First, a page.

The substantial run-up in fertilizer prices seems to discourage corn plantings next season.
But don’t look for a big switch to soybeans just yet. The economics of crop production actually favor corn over soybeans across the state, according to University of Illinois ag economists.
“For the last year, (the ratio of soybeans to corn market year price) was clearly signaling a sharp increase in soy plantings,” Scott Irwin, U of I chair of agricultural marketing and farmdoc leader, said during the Illinois Farm Economic Summit. “Then, fertilizer prices increased and we saw new-crop corn futures rally and soybeans fall, which caused a dramatic change in the incentive to plant corn versus beans.”
With a breakeven mark around 2.3, the soy/corn ratio reached 2.5 in late summer, which favored soybeans. But more recently it dipped to 2.22, which makes corn the more attractive option as of the first week of December based on 2022 fall delivery bids.
“The data leads us to look for an increase in corn acres (in 2022), which is different than what the market seems to be expecting,” Irwin said.
Crop projections for 2022
U of I models suggest total U.S. crop acres — about 70% of which are in corn, soybeans and wheat — could increase from 319 million this year to 326.5 million next season.
That includes a projected jump in corn plantings from 93.9 million acres this year to 96 million in 2022, despite the price run-up and supply chain issues of certain inputs. Soybean plantings, on the other hand, could actually slip from 87.6 million acres in 2021 to 85.5 next year, according to the U of I model.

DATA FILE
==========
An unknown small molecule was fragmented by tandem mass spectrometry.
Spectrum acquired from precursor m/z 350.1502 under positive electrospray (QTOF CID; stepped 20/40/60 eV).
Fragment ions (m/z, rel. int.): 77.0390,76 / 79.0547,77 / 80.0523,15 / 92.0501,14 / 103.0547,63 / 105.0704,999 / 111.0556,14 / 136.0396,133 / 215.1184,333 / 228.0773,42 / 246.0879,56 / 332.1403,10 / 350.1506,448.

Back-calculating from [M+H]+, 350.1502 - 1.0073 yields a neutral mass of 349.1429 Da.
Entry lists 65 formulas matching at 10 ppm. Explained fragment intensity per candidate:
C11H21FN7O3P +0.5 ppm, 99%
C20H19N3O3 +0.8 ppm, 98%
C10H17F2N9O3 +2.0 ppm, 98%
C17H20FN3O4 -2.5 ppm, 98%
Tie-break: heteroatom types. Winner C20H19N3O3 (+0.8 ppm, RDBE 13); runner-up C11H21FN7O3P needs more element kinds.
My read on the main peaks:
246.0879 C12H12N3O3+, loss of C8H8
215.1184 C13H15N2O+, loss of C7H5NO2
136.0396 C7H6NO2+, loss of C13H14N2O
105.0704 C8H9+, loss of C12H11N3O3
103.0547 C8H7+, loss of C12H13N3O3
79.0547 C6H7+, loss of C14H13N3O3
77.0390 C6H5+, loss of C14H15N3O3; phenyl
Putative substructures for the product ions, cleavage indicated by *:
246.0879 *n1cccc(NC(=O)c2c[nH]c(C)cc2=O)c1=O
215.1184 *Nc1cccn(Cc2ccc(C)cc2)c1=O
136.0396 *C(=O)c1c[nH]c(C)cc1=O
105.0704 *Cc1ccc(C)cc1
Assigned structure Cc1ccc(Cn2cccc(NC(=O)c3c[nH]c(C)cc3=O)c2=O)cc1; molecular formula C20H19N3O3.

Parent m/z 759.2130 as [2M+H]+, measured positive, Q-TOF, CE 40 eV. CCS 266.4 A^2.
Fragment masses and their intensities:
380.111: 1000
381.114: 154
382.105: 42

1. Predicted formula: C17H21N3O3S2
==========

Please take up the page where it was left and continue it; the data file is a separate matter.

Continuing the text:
“At least in the Corn Belt, the economic incentive is clearly signaling plant more corn,” Irwin said. “Obviously, it’s early. There’s a lot of uncertainty and plans can change.”
What about the huge spike in fertilizer prices, which pushed anhydrous ammonia costs above $1,200 per ton in the state?
“Fertilizer costs are up about $100 per acre for corn,” Irwin said. “But lost in the discussion, fertilizer costs are up about $50 per acre for beans. So the net increase in fertilizer costs is not as high as it would seem.”
Impact on prices
If an acreage switch to corn is realized, ending corn stocks could jump more than 1 billion bushels to 2.6 billion bushels for 2022/23, with an average price down to $4.25 per bushel.
The U of I model suggests ending stocks of soybeans could decline slightly to 292 million bushels in 2022/23, but the average price could slip from $12.10 per bushel to $11 due to price pressure from other commodities and competition from a potential record Brazilian crop.
Meanwhile, the pace of U.S. export shipments looks to be in line with the U.S. Department of Agriculture’s estimate for soybeans at 2.05 billion bushels. Corn exports could slip from USDA’s estimate of 2.5 billion bushels to 2.475 billion, based on the U of I model.
“In the big picture, soybeans seem to be on track to meet the (USDA) forecast,” Joe Janzen, U of I assistant professor and ag economist, said of export sales. “On the corn side, it’s a little more of a question if we’ll turn sales (on the books) into actual shipments.”
The Illinois Farm Bureau and farmweek.com contributed this article.